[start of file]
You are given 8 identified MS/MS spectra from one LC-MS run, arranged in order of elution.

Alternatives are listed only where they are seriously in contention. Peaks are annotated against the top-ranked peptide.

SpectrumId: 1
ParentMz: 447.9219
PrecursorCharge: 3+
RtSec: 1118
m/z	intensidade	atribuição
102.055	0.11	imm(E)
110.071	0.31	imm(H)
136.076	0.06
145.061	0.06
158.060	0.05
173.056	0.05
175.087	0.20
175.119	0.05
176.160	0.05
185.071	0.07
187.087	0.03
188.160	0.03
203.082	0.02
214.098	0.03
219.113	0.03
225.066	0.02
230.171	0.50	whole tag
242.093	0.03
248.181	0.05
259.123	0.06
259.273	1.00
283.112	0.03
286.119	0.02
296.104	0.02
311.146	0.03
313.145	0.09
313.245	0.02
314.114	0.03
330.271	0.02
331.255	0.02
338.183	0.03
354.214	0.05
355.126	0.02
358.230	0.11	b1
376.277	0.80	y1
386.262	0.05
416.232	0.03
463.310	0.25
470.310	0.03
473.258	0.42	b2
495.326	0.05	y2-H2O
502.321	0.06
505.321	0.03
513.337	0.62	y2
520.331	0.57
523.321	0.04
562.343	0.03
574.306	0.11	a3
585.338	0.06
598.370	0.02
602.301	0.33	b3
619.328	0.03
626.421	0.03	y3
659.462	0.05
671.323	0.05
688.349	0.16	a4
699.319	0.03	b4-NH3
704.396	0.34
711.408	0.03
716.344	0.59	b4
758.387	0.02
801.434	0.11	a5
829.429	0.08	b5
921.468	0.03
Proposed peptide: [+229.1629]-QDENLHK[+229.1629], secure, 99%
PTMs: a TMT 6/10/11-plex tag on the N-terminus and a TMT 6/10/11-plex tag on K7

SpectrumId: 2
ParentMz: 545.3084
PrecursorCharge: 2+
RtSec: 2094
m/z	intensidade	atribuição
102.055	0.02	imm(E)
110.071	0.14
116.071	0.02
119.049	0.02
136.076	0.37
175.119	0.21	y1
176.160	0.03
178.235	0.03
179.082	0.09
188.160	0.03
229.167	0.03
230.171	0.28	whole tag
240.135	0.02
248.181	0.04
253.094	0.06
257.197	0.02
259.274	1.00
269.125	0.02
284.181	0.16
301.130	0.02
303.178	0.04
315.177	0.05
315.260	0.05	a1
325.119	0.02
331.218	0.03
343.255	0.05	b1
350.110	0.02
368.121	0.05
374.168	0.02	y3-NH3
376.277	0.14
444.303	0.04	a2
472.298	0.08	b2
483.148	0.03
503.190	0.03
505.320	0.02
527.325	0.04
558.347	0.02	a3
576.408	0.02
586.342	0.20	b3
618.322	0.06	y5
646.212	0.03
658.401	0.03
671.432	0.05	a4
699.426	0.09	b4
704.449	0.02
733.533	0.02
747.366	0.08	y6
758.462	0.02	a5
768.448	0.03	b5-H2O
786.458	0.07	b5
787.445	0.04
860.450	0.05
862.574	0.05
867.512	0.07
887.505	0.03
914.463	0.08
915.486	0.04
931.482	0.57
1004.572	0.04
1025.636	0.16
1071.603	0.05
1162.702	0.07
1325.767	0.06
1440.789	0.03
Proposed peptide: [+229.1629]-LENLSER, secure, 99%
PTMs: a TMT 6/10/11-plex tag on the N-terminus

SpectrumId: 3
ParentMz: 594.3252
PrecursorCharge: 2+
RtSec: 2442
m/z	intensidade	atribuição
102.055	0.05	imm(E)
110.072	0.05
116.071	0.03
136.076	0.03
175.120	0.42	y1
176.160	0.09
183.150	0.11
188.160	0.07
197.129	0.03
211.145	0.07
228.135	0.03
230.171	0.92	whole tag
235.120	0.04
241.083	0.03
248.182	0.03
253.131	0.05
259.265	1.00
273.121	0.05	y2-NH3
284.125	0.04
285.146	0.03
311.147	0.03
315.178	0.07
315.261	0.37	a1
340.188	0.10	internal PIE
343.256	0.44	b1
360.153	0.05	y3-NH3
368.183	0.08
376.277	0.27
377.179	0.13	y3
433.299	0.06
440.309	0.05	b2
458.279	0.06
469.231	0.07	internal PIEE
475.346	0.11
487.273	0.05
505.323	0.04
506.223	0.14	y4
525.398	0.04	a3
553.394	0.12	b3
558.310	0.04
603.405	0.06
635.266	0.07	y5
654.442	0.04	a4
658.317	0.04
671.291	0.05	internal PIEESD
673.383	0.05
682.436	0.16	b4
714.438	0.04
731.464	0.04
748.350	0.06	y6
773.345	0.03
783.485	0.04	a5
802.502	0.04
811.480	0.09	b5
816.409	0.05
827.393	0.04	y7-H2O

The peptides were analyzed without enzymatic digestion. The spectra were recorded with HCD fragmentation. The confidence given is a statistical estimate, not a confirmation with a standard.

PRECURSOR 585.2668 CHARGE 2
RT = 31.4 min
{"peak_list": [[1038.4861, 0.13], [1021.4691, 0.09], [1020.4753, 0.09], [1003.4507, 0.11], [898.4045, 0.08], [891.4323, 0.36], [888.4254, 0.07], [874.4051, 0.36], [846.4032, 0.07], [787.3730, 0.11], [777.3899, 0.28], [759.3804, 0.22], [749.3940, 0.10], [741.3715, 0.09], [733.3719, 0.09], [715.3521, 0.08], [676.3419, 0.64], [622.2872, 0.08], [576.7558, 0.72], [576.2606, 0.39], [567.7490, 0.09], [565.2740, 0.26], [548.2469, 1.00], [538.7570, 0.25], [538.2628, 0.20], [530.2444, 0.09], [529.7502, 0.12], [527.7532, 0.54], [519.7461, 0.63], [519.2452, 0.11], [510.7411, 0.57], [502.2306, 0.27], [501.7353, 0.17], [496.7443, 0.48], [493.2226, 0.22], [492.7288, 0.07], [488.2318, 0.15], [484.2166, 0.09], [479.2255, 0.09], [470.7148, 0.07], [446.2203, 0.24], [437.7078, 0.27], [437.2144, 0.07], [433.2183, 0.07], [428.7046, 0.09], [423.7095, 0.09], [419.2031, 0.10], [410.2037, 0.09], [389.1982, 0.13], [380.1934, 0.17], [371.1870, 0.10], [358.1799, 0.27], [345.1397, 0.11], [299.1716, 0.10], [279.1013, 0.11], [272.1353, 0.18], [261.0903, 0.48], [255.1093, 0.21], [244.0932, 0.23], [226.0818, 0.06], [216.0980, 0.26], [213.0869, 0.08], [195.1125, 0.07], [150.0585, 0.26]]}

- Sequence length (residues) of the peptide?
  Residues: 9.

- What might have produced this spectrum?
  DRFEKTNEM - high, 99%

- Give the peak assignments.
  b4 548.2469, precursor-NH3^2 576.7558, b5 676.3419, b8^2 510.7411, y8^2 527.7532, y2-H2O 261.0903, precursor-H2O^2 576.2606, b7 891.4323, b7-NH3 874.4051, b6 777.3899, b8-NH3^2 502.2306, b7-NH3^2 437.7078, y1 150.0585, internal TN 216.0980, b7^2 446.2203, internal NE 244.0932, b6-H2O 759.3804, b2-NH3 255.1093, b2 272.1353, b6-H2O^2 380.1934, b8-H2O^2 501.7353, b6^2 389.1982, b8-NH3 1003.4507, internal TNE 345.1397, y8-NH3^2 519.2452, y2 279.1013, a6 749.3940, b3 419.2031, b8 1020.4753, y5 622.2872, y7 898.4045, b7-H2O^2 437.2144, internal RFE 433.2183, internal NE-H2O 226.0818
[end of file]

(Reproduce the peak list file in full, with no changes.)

You are given 8 identified MS/MS spectra from one LC-MS run, arranged in order of elution.

Alternatives are listed only where they are seriously in contention. Peaks are annotated against the top-ranked peptide.

SpectrumId: 1
ParentMz: 447.9219
PrecursorCharge: 3+
RtSec: 1118
m/z	intensidade	atribuição
102.055	0.11	imm(E)
110.071	0.31	imm(H)
136.076	0.06
145.061	0.06
158.060	0.05
173.056	0.05
175.087	0.20
175.119	0.05
176.160	0.05
185.071	0.07
187.087	0.03
188.160	0.03
203.082	0.02
214.098	0.03
219.113	0.03
225.066	0.02
230.171	0.50	whole tag
242.093	0.03
248.181	0.05
259.123	0.06
259.273	1.00
283.112	0.03
286.119	0.02
296.104	0.02
311.146	0.03
313.145	0.09
313.245	0.02
314.114	0.03
330.271	0.02
331.255	0.02
338.183	0.03
354.214	0.05
355.126	0.02
358.230	0.11	b1
376.277	0.80	y1
386.262	0.05
416.232	0.03
463.310	0.25
470.310	0.03
473.258	0.42	b2
495.326	0.05	y2-H2O
502.321	0.06
505.321	0.03
513.337	0.62	y2
520.331	0.57
523.321	0.04
562.343	0.03
574.306	0.11	a3
585.338	0.06
598.370	0.02
602.301	0.33	b3
619.328	0.03
626.421	0.03	y3
659.462	0.05
671.323	0.05
688.349	0.16	a4
699.319	0.03	b4-NH3
704.396	0.34
711.408	0.03
716.344	0.59	b4
758.387	0.02
801.434	0.11	a5
829.429	0.08	b5
921.468	0.03
Proposed peptide: [+229.1629]-QDENLHK[+229.1629], secure, 99%
PTMs: a TMT 6/10/11-plex tag on the N-terminus and a TMT 6/10/11-plex tag on K7

SpectrumId: 2
ParentMz: 545.3084
PrecursorCharge: 2+
RtSec: 2094
m/z	intensidade	atribuição
102.055	0.02	imm(E)
110.071	0.14
116.071	0.02
119.049	0.02
136.076	0.37
175.119	0.21	y1
176.160	0.03
178.235	0.03
179.082	0.09
188.160	0.03
229.167	0.03
230.171	0.28	whole tag
240.135	0.02
248.181	0.04
253.094	0.06
257.197	0.02
259.274	1.00
269.125	0.02
284.181	0.16
301.130	0.02
303.178	0.04
315.177	0.05
315.260	0.05	a1
325.119	0.02
331.218	0.03
343.255	0.05	b1
350.110	0.02
368.121	0.05
374.168	0.02	y3-NH3
376.277	0.14
444.303	0.04	a2
472.298	0.08	b2
483.148	0.03
503.190	0.03
505.320	0.02
527.325	0.04
558.347	0.02	a3
576.408	0.02
586.342	0.20	b3
618.322	0.06	y5
646.212	0.03
658.401	0.03
671.432	0.05	a4
699.426	0.09	b4
704.449	0.02
733.533	0.02
747.366	0.08	y6
758.462	0.02	a5
768.448	0.03	b5-H2O
786.458	0.07	b5
787.445	0.04
860.450	0.05
862.574	0.05
867.512	0.07
887.505	0.03
914.463	0.08
915.486	0.04
931.482	0.57
1004.572	0.04
1025.636	0.16
1071.603	0.05
1162.702	0.07
1325.767	0.06
1440.789	0.03
Proposed peptide: [+229.1629]-LENLSER, secure, 99%
PTMs: a TMT 6/10/11-plex tag on the N-terminus

SpectrumId: 3
ParentMz: 594.3252
PrecursorCharge: 2+
RtSec: 2442
m/z	intensidade	atribuição
102.055	0.05	imm(E)
110.072	0.05
116.071	0.03
136.076	0.03
175.120	0.42	y1
176.160	0.09
183.150	0.11
188.160	0.07
197.129	0.03
211.145	0.07
228.135	0.03
230.171	0.92	whole tag
235.120	0.04
241.083	0.03
248.182	0.03
253.131	0.05
259.265	1.00
273.121	0.05	y2-NH3
284.125	0.04
285.146	0.03
311.147	0.03
315.178	0.07
315.261	0.37	a1
340.188	0.10	internal PIE
343.256	0.44	b1
360.153	0.05	y3-NH3
368.183	0.08
376.277	0.27
377.179	0.13	y3
433.299	0.06
440.309	0.05	b2
458.279	0.06
469.231	0.07	internal PIEE
475.346	0.11
487.273	0.05
505.323	0.04
506.223	0.14	y4
525.398	0.04	a3
553.394	0.12	b3
558.310	0.04
603.405	0.06
635.266	0.07	y5
654.442	0.04	a4
658.317	0.04
671.291	0.05	internal PIEESD
673.383	0.05
682.436	0.16	b4
714.438	0.04
731.464	0.04
748.350	0.06	y6
773.345	0.03
783.485	0.04	a5
802.502	0.04
811.480	0.09	b5
816.409	0.05
827.393	0.04	y7-H2O

The peptides were analyzed without enzymatic digestion. The spectra were recorded with HCD fragmentation. The confidence given is a statistical estimate, not a confirmation with a standard.

PRECURSOR 585.2668 CHARGE 2
RT = 31.4 min
{"peak_list": [[1038.4861, 0.13], [1021.4691, 0.09], [1020.4753, 0.09], [1003.4507, 0.11], [898.4045, 0.08], [891.4323, 0.36], [888.4254, 0.07], [874.4051, 0.36], [846.4032, 0.07], [787.3730, 0.11], [777.3899, 0.28], [759.3804, 0.22], [749.3940, 0.10], [741.3715, 0.09], [733.3719, 0.09], [715.3521, 0.08], [676.3419, 0.64], [622.2872, 0.08], [576.7558, 0.72], [576.2606, 0.39], [567.7490, 0.09], [565.2740, 0.26], [548.2469, 1.00], [538.7570, 0.25], [538.2628, 0.20], [530.2444, 0.09], [529.7502, 0.12], [527.7532, 0.54], [519.7461, 0.63], [519.2452, 0.11], [510.7411, 0.57], [502.2306, 0.27], [501.7353, 0.17], [496.7443, 0.48], [493.2226, 0.22], [492.7288, 0.07], [488.2318, 0.15], [484.2166, 0.09], [479.2255, 0.09], [470.7148, 0.07], [446.2203, 0.24], [437.7078, 0.27], [437.2144, 0.07], [433.2183, 0.07], [428.7046, 0.09], [423.7095, 0.09], [419.2031, 0.10], [410.2037, 0.09], [389.1982, 0.13], [380.1934, 0.17], [371.1870, 0.10], [358.1799, 0.27], [345.1397, 0.11], [299.1716, 0.10], [279.1013, 0.11], [272.1353, 0.18], [261.0903, 0.48], [255.1093, 0.21], [244.0932, 0.23], [226.0818, 0.06], [216.0980, 0.26], [213.0869, 0.08], [195.1125, 0.07], [150.0585, 0.26]]}

- Sequence length (residues) of the peptide?
  Residues: 9.

- What might have produced this spectrum?
  DRFEKTNEM - high, 99%

- Give the peak assignments.
  b4 548.2469, precursor-NH3^2 576.7558, b5 676.3419, b8^2 510.7411, y8^2 527.7532, y2-H2O 261.0903, precursor-H2O^2 576.2606, b7 891.4323, b7-NH3 874.4051, b6 777.3899, b8-NH3^2 502.2306, b7-NH3^2 437.7078, y1 150.0585, internal TN 216.0980, b7^2 446.2203, internal NE 244.0932, b6-H2O 759.3804, b2-NH3 255.1093, b2 272.1353, b6-H2O^2 380.1934, b8-H2O^2 501.7353, b6^2 389.1982, b8-NH3 1003.4507, internal TNE 345.1397, y8-NH3^2 519.2452, y2 279.1013, a6 749.3940, b3 419.2031, b8 1020.4753, y5 622.2872, y7 898.4045, b7-H2O^2 437.2144, internal RFE 433.2183, internal NE-H2O 226.0818